Repeat this process for the Can Bottom. Note - I only created one HL and one Blacks layer, as the bottom of the can did not require as much attention to detail. Now turn on all of your folders (TOP, BOTTOM, BASE). There are some “missing pixels” due to the masking (This might have been a CS5 preview error, and not really there, but I just wanted to address it. To fix this, move the TOP folder down one pixel using the keyboard down arrow, and move the BOTTOM folder up one pixel using the up arrow.
Now it is time to drop in your artwork. I have included a quick .AI sample. It is important to include extra room on the sides of the artwork, as we will be distorting the artwork to wrap around the can. The base dimensions I used were 4.35"x6.625."
Create a new folder within the BASE folder called Artwork. Now, copy and paste the artwork from illustrator (or Photoshop) onto a new layer called "Label Artwork" within the Artwork folder, and scale the artwork so that it fits vertically in the can. The Artwork folder should be created below the HL1 layer.
Next, create some guides that cut the distance between the sides of your artwork and the can. See the image below for reference; new guides are highlighted in red.
Now transform your artwork (Cmd + T) and click the warp icon as seen in the photo below.
Bring the corners and handles of your artwork to the guides you just created. Adjust the bottom handles so that the type on the bottom mirrors the arc of the bottom of the can.
Accept the transformation, and as you can see, we now have artwork that has highlights. In this example, since we started with a black can, we couldn't really "steal" any shadows from the original. When I shot the can I also shot a Pepsi can, and I performed the same technique used before to make a "swatch" of the can.
Now copy and paste that Swatch into your file. Scale to fit the width of the can.
Next, we need to scale the artwork vertically so that it covers all of the artwork.
Now Option-Click on the layer eyeball in the Layers pallet. This will only show that layer, while temporarily hiding all of the rest.
Under the Channels pallet, Cmd-click the black channel to make a selection. Inverse this selection (Cmd + Shift + I), go back to your Layers pallet and Cmd-click on the eyeball again (this will unhide all the other layers) Create a new layer called "Shadows" and fill with black.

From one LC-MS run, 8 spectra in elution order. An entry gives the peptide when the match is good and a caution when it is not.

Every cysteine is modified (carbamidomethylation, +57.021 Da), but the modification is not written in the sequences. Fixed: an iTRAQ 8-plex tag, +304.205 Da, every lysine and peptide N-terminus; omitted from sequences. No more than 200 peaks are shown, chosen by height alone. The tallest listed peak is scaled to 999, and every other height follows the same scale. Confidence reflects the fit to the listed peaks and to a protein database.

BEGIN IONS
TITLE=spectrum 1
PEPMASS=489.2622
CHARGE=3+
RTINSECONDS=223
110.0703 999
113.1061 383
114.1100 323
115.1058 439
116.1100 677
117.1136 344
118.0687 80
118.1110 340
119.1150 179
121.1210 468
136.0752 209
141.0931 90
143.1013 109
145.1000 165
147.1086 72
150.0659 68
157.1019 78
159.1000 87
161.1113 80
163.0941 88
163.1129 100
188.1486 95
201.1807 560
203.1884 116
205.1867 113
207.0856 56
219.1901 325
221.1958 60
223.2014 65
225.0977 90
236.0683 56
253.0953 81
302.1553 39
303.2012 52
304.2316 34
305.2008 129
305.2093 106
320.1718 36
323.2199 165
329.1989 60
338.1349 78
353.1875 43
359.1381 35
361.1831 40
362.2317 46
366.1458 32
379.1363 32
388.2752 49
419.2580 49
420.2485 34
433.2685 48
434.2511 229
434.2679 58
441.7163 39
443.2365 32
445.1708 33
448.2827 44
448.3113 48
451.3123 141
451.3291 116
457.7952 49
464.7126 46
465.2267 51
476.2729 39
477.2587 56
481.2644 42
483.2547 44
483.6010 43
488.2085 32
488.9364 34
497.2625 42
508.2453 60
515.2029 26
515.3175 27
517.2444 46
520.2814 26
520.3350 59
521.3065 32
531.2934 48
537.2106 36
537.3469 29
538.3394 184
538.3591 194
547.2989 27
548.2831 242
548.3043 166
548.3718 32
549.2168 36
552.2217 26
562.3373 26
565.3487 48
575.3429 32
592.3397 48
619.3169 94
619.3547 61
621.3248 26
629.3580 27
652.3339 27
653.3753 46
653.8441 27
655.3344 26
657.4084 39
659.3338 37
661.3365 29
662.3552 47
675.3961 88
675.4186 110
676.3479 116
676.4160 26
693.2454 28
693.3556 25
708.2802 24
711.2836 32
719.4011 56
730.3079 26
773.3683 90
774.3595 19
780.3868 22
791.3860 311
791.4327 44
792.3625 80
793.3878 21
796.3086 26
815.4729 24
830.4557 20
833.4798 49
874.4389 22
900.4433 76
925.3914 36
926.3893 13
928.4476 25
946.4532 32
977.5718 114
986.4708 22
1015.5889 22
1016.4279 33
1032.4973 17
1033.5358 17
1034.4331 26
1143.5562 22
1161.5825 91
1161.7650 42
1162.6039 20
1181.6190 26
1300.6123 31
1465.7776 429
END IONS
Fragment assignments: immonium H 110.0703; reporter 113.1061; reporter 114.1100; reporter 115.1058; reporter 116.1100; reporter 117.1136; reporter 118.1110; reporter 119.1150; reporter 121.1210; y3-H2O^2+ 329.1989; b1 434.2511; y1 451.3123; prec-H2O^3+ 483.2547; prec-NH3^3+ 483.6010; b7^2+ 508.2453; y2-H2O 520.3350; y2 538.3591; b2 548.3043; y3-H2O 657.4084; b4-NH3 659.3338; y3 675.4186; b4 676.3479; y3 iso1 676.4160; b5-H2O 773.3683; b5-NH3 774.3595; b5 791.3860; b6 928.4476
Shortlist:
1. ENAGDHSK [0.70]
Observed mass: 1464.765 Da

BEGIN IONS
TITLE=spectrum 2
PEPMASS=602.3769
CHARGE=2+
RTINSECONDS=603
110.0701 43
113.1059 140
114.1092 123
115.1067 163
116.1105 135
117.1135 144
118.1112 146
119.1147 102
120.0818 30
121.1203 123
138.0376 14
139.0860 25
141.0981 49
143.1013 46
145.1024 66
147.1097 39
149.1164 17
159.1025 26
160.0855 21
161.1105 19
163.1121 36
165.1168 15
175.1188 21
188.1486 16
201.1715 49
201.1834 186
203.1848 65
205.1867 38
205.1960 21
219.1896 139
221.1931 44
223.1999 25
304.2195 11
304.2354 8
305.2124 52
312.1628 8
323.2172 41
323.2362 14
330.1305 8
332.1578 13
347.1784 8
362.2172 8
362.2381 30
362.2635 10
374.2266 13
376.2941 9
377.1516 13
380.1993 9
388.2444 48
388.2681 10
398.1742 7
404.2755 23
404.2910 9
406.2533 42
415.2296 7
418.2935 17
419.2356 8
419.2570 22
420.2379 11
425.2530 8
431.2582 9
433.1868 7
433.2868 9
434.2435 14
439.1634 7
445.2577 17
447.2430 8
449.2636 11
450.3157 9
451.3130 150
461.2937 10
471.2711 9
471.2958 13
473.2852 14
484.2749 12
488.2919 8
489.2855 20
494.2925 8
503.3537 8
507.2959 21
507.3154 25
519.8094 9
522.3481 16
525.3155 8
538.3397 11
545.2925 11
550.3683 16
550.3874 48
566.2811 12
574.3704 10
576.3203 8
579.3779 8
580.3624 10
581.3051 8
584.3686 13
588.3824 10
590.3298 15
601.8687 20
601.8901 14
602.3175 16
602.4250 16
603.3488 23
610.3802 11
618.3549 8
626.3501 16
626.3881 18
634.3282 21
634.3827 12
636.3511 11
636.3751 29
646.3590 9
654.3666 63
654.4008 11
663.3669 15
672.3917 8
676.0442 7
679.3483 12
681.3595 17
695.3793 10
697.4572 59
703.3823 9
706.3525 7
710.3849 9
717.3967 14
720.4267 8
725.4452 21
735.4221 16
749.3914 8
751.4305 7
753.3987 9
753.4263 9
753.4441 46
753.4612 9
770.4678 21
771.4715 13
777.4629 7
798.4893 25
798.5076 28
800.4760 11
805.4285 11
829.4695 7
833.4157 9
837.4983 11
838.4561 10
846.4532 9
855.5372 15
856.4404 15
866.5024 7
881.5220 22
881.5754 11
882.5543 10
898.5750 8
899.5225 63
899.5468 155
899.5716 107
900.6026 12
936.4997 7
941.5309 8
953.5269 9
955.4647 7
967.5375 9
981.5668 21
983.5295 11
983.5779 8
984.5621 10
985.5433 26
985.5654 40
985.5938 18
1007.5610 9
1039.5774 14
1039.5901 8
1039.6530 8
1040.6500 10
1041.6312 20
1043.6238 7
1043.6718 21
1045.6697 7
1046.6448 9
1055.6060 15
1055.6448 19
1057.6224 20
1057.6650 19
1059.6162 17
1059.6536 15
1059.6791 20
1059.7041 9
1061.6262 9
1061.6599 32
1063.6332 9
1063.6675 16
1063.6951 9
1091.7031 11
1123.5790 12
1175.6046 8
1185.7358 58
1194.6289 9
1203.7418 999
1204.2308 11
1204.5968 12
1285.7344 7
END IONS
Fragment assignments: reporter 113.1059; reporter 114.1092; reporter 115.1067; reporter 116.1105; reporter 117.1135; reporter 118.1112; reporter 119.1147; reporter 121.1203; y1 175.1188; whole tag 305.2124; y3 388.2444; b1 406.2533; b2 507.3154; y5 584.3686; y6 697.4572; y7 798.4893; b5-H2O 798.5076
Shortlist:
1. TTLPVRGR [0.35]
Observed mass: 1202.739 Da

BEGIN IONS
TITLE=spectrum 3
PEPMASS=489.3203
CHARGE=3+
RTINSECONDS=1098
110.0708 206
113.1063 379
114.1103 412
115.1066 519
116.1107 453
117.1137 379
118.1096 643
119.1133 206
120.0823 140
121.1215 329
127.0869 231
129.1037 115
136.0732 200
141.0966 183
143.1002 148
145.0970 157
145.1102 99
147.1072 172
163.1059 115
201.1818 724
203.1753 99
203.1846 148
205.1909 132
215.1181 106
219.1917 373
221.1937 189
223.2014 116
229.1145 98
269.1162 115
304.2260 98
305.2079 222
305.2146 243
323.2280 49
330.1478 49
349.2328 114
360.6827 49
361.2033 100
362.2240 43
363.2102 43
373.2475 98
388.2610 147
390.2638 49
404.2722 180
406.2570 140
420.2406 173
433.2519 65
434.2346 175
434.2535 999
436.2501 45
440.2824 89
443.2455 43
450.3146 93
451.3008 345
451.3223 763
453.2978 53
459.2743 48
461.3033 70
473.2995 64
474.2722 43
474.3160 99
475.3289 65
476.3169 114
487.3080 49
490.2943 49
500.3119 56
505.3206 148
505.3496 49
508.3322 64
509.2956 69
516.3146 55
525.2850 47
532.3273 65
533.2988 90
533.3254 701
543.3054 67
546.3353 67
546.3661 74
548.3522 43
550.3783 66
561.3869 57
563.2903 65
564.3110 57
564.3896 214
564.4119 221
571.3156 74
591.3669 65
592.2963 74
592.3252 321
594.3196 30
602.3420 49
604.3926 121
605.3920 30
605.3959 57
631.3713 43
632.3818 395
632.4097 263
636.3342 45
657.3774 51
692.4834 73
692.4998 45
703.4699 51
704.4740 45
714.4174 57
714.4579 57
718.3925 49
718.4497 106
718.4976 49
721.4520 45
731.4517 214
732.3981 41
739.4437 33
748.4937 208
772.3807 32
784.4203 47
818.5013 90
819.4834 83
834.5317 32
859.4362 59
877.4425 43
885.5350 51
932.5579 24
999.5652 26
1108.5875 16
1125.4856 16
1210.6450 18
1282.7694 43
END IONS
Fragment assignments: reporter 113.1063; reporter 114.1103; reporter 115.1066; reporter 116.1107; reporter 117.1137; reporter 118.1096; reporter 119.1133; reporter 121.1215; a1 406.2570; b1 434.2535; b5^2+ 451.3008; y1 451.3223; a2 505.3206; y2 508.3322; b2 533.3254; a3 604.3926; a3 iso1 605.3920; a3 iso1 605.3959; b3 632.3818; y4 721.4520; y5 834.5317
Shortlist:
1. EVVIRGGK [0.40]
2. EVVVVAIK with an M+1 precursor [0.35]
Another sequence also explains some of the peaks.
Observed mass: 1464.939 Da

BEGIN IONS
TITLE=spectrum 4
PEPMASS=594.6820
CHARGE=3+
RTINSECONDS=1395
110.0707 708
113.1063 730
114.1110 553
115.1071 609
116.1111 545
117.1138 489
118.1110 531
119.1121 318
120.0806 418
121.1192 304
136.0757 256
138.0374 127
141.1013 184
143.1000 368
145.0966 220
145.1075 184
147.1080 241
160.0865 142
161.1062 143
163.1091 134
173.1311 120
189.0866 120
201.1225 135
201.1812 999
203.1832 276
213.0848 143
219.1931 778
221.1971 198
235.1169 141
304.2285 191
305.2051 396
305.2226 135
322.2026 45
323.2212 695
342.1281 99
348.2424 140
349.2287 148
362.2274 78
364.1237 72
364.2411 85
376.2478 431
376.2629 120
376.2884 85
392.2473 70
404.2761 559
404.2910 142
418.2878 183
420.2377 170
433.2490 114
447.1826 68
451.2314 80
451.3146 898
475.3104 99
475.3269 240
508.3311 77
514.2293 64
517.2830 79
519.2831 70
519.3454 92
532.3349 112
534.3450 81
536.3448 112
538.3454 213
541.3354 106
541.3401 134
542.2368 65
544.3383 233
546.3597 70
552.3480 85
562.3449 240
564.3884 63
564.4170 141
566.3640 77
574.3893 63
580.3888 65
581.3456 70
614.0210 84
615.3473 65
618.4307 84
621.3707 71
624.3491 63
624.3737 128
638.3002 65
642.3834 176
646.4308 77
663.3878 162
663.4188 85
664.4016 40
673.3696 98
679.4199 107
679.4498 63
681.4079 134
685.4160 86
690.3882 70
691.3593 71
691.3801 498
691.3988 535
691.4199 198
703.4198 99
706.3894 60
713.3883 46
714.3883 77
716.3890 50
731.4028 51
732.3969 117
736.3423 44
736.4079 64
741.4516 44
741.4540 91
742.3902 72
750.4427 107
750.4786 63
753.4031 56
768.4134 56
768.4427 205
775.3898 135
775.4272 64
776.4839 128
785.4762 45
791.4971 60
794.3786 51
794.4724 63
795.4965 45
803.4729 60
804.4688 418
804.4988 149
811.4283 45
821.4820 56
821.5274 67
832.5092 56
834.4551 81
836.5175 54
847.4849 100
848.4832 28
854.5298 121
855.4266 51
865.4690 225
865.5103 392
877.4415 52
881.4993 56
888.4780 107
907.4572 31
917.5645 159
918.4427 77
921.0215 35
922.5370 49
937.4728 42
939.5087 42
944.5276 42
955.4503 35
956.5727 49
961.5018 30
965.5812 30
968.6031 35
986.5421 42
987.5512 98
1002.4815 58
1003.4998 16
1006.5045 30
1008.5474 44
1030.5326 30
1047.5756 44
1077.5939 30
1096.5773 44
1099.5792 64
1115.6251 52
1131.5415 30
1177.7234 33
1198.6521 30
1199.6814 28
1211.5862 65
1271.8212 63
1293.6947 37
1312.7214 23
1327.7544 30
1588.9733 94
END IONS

Set the Layer Style of the layer called "Shadows" to Multiply, and set the Opacity to 50%.
We now have artwork on the can, with both highlights and shadows over top of the artwork, giving it a real appearance. Now all we have to do is create some shadows under the can to make it look like it is sitting on a white field. Create a folder called "Can Shadows." Now use the Elliptical Marquee tool to create a selection as wide as the can. Remember to hold sown shift to create a perfect circle. Create a new layer within the Can Shadow folder and name it "Darkest," fill selection with black. Duplicate that layer rename the "Darkest copy" to layers "Mids."
Apply a 20pt Gaussian blur on the "Darkest" layer and place it right under the can. Distort the layer so that that the oval matches the shape of the bottom of the can. Set the layer style to multiply, and set the opacity to 60%. Apply a 40pt Gaussian blur on the "Meds" layer and place it under the can. Transform this layer so that it matches the shape of the can, but is larger than the "Darkest" layer. Set the layer style to multiply, and set the opacity to 40%.
And there we go! We are done. I know this was an extremely complicated tutorial, so please feel free to ask any questions and I will try my best to get back to you as soon as possible. This tutorial has shown you how to use channel information to make selections. THIS IS THE SINGLE GREATEST TRICK EVER. This technique can be used with just about any product to "steal" highlights and shadows. I really hope you enjoyed it!